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Aussie Scientists Discover Underwater Ant; 'We Were Sort of Dumbfounded'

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TOWNSVILLE, Australia -- Australian scientists have discovered what they think is the only species of ant that can live under water.

Researchers at Townsville's James Cook University said Sunday that the newly discovered species - polyrhachis sokolova - nest in submerged mangroves and hide from predators in air pockets.

Simon Robson said he chanced upon the find while researching something else.

He told national broadcaster ABC: "I was actually working with a film crew working on insects in the mangroves and they wanted to film one of these ants and I said, 'Well, lets put it on a rock in a puddle of water and that'll stop it going away and then you'll be able to film it,' and the ant promptly just leapt off the edge of the rock and swam across the water and disappeared. We were sort of dumbfounded".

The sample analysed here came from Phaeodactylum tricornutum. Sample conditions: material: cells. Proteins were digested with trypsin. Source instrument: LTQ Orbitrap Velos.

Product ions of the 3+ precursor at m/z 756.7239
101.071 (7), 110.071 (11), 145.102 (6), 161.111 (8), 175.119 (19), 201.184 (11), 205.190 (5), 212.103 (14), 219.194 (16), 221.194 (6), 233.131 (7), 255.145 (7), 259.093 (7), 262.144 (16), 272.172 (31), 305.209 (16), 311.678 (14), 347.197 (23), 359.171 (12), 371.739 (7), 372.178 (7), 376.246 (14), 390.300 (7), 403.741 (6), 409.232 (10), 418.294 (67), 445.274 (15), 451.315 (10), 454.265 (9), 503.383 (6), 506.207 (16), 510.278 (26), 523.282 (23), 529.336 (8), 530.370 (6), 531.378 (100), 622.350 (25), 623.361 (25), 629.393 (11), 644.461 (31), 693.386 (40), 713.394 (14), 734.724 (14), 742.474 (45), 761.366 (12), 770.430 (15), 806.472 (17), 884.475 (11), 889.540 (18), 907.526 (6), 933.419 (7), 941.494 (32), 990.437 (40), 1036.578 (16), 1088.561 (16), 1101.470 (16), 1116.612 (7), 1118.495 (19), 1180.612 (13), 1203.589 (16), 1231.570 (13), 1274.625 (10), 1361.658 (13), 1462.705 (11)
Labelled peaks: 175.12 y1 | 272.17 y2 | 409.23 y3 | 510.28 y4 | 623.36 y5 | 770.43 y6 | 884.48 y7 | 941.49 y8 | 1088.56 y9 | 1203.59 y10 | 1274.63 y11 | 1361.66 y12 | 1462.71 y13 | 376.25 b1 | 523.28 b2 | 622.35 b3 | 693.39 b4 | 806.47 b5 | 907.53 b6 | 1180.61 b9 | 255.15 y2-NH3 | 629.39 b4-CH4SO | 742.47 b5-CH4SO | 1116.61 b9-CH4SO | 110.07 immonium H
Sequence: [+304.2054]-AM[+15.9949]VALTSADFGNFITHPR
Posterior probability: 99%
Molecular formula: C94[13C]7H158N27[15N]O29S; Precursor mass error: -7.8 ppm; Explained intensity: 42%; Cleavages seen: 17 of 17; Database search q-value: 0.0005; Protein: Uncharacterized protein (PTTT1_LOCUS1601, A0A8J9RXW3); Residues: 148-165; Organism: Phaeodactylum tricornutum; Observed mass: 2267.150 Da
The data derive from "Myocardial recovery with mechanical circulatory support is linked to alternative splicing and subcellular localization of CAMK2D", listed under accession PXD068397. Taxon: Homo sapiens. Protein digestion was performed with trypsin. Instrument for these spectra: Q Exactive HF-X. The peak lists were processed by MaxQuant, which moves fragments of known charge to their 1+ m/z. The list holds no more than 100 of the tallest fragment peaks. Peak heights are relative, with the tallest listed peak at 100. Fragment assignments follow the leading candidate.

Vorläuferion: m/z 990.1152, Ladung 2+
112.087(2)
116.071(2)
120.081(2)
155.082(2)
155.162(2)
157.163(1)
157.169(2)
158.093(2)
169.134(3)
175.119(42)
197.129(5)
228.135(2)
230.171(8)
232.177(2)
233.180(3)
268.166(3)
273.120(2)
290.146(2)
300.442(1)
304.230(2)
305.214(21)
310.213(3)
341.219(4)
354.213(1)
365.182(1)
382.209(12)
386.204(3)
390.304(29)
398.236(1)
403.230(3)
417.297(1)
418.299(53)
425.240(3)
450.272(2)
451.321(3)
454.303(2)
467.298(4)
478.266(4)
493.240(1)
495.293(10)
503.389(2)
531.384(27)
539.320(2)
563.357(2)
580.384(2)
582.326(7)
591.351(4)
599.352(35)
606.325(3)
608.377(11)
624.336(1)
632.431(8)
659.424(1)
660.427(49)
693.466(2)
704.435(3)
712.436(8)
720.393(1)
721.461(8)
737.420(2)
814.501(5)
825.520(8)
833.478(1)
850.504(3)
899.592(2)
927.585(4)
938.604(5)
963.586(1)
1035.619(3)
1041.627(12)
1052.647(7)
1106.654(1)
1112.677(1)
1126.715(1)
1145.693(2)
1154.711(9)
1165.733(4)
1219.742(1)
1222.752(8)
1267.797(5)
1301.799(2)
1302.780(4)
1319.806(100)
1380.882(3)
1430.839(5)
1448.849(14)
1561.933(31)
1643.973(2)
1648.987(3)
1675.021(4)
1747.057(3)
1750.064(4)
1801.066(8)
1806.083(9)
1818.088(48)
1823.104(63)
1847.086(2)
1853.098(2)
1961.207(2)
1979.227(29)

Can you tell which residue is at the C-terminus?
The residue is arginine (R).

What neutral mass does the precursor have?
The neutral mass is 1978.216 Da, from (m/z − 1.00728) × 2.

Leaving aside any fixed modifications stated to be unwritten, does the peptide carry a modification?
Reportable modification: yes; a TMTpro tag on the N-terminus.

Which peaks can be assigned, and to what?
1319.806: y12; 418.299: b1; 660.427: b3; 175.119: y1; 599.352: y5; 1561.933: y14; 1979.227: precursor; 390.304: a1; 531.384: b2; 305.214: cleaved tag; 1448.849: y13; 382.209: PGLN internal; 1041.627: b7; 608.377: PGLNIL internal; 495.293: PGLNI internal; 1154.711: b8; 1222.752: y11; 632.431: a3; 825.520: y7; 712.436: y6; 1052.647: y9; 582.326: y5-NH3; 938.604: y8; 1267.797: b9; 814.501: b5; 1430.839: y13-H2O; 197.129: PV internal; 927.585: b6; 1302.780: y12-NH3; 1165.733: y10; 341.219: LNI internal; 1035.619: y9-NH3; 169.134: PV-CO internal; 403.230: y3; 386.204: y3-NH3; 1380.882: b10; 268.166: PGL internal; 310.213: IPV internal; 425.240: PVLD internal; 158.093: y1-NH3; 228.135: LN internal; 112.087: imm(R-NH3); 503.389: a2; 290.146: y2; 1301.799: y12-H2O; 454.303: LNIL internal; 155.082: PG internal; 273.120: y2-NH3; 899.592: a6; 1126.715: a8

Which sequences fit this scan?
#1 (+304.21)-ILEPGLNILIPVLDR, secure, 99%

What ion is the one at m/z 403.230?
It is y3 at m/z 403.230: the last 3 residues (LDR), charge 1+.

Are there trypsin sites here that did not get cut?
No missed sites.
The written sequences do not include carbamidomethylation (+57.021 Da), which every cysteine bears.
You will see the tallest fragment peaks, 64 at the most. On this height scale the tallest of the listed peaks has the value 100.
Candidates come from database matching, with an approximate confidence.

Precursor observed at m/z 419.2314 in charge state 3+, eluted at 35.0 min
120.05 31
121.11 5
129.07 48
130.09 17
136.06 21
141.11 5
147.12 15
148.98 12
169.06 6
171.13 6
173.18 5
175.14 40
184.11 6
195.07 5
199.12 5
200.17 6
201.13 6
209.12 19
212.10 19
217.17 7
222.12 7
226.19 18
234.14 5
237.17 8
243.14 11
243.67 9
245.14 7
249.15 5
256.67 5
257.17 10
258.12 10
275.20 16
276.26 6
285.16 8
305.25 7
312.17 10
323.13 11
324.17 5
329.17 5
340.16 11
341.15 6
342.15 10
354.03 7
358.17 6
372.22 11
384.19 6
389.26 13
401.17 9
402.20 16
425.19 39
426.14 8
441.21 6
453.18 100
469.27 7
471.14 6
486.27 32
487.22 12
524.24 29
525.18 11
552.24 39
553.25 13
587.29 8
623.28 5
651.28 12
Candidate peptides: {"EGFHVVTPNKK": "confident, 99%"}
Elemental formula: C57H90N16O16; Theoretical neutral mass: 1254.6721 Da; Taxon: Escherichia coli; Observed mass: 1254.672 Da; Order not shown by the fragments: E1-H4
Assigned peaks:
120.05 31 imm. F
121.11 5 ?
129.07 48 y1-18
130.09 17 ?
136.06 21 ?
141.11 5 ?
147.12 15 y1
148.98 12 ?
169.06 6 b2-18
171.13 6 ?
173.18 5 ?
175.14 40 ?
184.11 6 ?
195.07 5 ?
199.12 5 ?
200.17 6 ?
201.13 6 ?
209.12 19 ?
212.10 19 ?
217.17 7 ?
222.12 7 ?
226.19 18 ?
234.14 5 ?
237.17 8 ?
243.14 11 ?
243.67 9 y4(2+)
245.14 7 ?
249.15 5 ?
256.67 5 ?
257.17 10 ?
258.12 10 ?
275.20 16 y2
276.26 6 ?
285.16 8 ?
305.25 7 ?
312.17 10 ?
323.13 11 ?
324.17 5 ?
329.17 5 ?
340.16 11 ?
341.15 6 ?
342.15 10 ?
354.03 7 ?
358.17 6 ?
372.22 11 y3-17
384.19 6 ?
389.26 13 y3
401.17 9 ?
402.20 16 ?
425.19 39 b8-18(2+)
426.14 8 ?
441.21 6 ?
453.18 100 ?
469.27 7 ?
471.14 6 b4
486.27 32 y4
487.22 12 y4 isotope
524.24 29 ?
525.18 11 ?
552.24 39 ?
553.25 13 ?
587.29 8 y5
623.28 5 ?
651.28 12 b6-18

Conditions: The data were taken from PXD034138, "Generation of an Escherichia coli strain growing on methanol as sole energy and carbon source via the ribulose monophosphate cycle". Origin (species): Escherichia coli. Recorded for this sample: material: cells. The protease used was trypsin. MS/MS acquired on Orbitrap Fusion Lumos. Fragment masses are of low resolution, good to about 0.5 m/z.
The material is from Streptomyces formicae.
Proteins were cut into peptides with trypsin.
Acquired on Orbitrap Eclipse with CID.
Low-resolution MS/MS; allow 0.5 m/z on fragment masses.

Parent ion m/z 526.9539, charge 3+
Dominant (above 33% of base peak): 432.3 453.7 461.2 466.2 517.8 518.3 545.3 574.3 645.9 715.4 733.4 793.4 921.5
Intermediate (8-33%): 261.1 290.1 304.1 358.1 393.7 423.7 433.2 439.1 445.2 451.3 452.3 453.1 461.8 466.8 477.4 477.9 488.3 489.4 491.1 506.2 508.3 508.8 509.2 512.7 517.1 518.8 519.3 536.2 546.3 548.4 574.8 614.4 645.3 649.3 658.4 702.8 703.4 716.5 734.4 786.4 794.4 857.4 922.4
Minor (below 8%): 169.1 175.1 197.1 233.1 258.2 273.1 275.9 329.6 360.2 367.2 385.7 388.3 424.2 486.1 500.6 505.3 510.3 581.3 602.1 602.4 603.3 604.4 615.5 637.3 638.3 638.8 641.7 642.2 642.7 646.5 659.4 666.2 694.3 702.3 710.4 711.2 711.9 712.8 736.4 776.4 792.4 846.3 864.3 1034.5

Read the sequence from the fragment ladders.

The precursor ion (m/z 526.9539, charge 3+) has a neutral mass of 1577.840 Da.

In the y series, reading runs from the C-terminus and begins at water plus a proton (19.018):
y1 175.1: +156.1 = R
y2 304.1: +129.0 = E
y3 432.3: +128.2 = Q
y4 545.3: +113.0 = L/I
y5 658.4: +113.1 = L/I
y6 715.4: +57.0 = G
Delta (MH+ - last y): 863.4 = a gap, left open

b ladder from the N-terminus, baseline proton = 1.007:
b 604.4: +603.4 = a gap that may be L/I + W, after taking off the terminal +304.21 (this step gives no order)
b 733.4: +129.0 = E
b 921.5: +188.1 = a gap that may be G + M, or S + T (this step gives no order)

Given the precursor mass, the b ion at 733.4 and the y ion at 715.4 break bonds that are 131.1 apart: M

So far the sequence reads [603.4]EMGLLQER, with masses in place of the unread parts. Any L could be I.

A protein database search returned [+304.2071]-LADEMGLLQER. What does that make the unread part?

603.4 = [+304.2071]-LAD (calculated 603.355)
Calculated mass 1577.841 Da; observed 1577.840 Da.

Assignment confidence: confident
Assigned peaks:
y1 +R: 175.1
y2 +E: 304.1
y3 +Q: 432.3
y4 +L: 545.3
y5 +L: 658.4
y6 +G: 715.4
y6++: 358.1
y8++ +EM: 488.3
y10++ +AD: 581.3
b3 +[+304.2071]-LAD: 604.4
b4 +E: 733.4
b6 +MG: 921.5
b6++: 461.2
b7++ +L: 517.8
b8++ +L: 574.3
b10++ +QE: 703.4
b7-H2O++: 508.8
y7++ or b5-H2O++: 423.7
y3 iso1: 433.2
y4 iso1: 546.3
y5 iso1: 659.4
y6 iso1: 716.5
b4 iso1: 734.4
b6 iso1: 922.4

He said it was surprising that the ants could survive in such a hostile environment.

"We've been doing a lot of studies on their foraging behaviour and there's a lot of things that eat them, so when they're swimming, fish will sometimes eat them, mud skippers will eat them, crabs will attack them," he said. "It seems a very nasty place to live and we're still trying to work out how they manage to do so."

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